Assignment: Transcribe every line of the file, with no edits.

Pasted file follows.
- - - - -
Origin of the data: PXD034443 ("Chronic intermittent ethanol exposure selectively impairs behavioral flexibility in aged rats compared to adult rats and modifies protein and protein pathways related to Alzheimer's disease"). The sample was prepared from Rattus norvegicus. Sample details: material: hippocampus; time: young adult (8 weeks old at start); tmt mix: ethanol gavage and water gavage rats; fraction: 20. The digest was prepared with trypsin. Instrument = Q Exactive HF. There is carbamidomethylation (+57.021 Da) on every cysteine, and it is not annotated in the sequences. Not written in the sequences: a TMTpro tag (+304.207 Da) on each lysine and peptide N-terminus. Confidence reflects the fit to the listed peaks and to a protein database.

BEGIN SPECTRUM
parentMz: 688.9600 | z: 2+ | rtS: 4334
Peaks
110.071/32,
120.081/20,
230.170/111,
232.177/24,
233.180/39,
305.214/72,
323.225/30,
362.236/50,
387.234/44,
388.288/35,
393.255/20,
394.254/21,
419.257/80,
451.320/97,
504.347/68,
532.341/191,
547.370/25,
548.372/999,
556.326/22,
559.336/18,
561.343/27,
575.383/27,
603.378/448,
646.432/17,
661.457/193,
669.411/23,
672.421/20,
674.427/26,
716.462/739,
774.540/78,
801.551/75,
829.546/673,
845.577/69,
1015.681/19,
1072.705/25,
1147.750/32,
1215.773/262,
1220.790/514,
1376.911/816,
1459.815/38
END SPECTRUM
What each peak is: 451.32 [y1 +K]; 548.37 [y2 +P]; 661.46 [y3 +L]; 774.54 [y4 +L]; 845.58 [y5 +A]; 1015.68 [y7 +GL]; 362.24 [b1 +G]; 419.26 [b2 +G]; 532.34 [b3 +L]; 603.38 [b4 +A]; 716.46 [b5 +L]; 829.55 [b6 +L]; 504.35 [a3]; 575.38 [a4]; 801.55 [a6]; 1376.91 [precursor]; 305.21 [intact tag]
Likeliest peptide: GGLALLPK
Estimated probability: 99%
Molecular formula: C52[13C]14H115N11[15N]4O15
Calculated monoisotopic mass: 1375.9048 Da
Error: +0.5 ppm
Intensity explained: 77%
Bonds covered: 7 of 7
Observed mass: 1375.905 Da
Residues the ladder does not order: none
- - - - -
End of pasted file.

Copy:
Origin of the data: PXD034443 ("Chronic intermittent ethanol exposure selectively impairs behavioral flexibility in aged rats compared to adult rats and modifies protein and protein pathways related to Alzheimer's disease"). The sample was prepared from Rattus norvegicus. Sample details: material: hippocampus; time: young adult (8 weeks old at start); tmt mix: ethanol gavage and water gavage rats; fraction: 20. The digest was prepared with trypsin. Instrument = Q Exactive HF. There is carbamidomethylation (+57.021 Da) on every cysteine, and it is not annotated in the sequences. Not written in the sequences: a TMTpro tag (+304.207 Da) on each lysine and peptide N-terminus. Confidence reflects the fit to the listed peaks and to a protein database.

BEGIN SPECTRUM
parentMz: 688.9600 | z: 2+ | rtS: 4334
Peaks
110.071/32,
120.081/20,
230.170/111,
232.177/24,
233.180/39,
305.214/72,
323.225/30,
362.236/50,
387.234/44,
388.288/35,
393.255/20,
394.254/21,
419.257/80,
451.320/97,
504.347/68,
532.341/191,
547.370/25,
548.372/999,
556.326/22,
559.336/18,
561.343/27,
575.383/27,
603.378/448,
646.432/17,
661.457/193,
669.411/23,
672.421/20,
674.427/26,
716.462/739,
774.540/78,
801.551/75,
829.546/673,
845.577/69,
1015.681/19,
1072.705/25,
1147.750/32,
1215.773/262,
1220.790/514,
1376.911/816,
1459.815/38
END SPECTRUM
What each peak is: 451.32 [y1 +K]; 548.37 [y2 +P]; 661.46 [y3 +L]; 774.54 [y4 +L]; 845.58 [y5 +A]; 1015.68 [y7 +GL]; 362.24 [b1 +G]; 419.26 [b2 +G]; 532.34 [b3 +L]; 603.38 [b4 +A]; 716.46 [b5 +L]; 829.55 [b6 +L]; 504.35 [a3]; 575.38 [a4]; 801.55 [a6]; 1376.91 [precursor]; 305.21 [intact tag]
Likeliest peptide: GGLALLPK
Estimated probability: 99%
Molecular formula: C52[13C]14H115N11[15N]4O15
Calculated monoisotopic mass: 1375.9048 Da
Error: +0.5 ppm
Intensity explained: 77%
Bonds covered: 7 of 7
Observed mass: 1375.905 Da
Residues the ladder does not order: none